Time for Term Limits?

     The news of the week is the considered U.S. House of Representatives trial on ethics charges of Charles Rangel (D) of the 15th District of New York.  It seems Mr. Rangel is accused of the famous old crime of using U.S mailing privileges for private concerns, running multiple rent control apartments in abeyance of the law, failing to report rental property income on off shore properties to the tune of $600,000, and coercing donors into giving to the Charles Rangel School of Public Service at City College of New York, among other violations. Mr. Rangel, 80 years old,  has now served 40 years in congress.  This unfortunately makes him only the fourth longest serving member, with David Obey(D) of  7th Wisconsin at 42 years determining to retire this year, John Conyers(D) 14th Michigan at 45 years, and the estimable John Dingell (D) of 15th Michigan coming in at, you heard it right, 56 years in the house of representatives.  These terms have been served consecutively, and these gentlemen have been immune to re-election risks. 

     The Senate has been no better, with the recent Lion of the Senate, Ted Kennedy(D) of Massachusetts, at 46 years, and the Master of the Senate, Robert Byrd(D) of West Virginia at 57 years, requiring the ultimate term limit to achieve removal.  Waiting in the wings is Senator Daniel Inouye(D) of Hawaii, only 50 years of continuous governing. In fact 42% of its members who have served 20 years or more in what was once looked on as a period of public service in an otherwise private life.  The Congress of the United States has become a career.

     I am sure all these gentlemen are , or have been, worthy servants of their populus, but are these the giants we need to stand on the shoulders of the founding fathers?  Is it feasible that after 40 years in a profession, or at 80 years of age or greater, you still have your finger on the pulse of societal change, the direction the country needs to go, the investments and priorities it needs to put forth?  The man considered the greatest historical congressman of our democracy, Senator Daniel Webster of Massachusetts, managed to fashion greatness in the wells of congress for 29 years – well, congressmen didn’t live that long in those days.  Except that he imposed his own term limits twice and did not serve consecutively, finding other contributions to make with his oratorical skills.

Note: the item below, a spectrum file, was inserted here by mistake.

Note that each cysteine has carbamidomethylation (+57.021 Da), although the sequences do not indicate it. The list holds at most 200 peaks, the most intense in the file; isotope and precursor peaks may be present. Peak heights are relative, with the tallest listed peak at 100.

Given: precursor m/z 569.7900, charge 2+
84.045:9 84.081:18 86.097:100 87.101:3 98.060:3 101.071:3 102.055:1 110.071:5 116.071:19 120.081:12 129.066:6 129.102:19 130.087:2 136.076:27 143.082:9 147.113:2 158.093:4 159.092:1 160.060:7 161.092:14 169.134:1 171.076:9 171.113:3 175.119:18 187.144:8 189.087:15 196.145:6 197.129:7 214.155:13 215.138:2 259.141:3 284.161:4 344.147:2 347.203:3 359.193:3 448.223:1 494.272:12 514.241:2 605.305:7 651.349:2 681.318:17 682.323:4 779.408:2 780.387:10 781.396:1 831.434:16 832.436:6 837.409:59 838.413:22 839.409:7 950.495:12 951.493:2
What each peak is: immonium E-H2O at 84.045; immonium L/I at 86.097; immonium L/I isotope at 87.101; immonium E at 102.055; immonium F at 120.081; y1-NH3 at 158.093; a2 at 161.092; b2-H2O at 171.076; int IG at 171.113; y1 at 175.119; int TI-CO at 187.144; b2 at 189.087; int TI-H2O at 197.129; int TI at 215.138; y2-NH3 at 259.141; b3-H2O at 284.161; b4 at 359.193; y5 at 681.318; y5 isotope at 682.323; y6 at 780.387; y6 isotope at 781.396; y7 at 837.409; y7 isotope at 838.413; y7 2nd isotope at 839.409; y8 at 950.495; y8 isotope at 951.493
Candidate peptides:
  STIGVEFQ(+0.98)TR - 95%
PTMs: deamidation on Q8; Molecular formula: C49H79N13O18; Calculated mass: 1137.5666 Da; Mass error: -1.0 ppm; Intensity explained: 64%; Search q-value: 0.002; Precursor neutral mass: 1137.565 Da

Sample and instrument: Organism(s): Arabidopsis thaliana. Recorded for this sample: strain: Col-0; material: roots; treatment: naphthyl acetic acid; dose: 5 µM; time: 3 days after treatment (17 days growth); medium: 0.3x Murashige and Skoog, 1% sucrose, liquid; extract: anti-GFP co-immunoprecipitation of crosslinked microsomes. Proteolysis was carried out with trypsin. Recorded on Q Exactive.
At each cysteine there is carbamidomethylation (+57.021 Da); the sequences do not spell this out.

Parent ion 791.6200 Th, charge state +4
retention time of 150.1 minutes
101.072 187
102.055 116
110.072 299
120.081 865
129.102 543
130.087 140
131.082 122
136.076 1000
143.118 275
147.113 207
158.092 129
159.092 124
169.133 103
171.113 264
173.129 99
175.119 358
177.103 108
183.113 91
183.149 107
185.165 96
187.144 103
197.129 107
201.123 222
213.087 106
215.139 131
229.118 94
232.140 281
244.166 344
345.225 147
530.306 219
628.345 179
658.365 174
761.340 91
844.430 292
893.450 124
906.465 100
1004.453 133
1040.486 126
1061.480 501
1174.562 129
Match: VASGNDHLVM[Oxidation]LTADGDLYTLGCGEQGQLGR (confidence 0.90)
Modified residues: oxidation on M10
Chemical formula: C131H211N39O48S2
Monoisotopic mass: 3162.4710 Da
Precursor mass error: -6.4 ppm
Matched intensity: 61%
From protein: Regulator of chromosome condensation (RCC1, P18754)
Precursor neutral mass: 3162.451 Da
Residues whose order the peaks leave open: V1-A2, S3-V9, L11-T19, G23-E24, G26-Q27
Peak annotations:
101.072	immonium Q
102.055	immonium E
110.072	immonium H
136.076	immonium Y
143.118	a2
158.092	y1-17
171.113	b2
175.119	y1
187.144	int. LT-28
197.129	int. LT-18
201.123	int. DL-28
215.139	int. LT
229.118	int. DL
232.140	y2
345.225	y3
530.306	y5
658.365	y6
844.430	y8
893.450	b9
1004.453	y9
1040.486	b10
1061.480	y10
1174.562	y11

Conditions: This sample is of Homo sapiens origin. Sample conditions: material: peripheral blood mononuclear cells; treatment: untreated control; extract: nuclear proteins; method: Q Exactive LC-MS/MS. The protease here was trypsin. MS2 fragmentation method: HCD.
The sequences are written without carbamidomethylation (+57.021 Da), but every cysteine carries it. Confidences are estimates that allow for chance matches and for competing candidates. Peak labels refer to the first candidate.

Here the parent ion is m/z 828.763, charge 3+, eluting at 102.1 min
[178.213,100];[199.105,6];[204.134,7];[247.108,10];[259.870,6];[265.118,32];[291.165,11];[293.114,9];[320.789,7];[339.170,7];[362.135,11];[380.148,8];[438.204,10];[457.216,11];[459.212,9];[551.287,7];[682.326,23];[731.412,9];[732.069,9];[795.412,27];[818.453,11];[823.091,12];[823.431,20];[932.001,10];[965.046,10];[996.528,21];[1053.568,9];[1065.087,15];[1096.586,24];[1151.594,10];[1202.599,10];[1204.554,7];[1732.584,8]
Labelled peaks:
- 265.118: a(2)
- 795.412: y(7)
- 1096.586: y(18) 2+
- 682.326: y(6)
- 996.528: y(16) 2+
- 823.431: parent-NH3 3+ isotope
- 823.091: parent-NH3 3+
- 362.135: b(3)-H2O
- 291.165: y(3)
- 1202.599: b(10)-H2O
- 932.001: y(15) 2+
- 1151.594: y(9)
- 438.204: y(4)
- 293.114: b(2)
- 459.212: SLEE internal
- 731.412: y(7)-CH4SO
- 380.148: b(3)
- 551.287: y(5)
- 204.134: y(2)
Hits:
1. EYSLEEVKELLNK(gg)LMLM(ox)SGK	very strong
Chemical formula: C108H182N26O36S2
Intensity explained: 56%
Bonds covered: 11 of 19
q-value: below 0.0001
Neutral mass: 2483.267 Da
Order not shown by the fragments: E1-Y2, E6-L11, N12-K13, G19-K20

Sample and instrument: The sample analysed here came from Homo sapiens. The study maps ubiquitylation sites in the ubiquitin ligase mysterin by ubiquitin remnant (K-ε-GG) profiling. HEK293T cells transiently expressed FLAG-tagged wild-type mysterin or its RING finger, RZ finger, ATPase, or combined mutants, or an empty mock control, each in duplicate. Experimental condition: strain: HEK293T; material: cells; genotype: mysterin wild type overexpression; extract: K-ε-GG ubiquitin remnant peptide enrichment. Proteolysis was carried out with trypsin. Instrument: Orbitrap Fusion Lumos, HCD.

It is no small consideration that all these gentlemen are from one party. The stasis and idea decay are becoming profound.  I suggest we look again at the state level of reducing the number of feasible consecutive terms and give some individuals who might have some new ideas a try.  I don’t think honestly we are likely going to miss all this “experience”.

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3 Responses to Time for Term Limits?

  1. Tom Weber says:

    AMEN! I couldn’t agree more. This one complicated act of “setting the timer” on these career politician’s addiction to wallow in the trough of tax money you and I afford them could potentially restore OUR Congress to the vision our founding fathers had. I am so nauseated when the press praises these hogs like Kennedy for “serving” our nation. The only serving they do consists of putting the silver spoon in their own mouth. Only our military boys and girls serve our country, putting their own life on the line everyday to protect our homeland and its citizens here and abroad, not to mention the helpless millions of other people who have no heroes of their own. I can only pray we elect a renegade someday to propose term limits and an angry nation of voters backs them enough to get it passed. Sure, it would be political suicide to vote into law a bill that guarantees your job will end in 8 or 12 years, but then maybe, just maybe, these “representatives” would vote on things that make sense to help their contstituents, not just bolter their chances of being re-elected. Why can’t someone like Scott Brown, who just broke into the Lion’s den, really take it to the next level? Don’t trade in your pickup for a limo and go back home in 12 years! Let someone else, eager and fresh carry the torch for you instead of putting on pound after pound cash-laden cellulite the lobbyist want to wrap you in. The idea of a revolution is scary to most of us, but remember, from the ashes there arises new life and new liberty….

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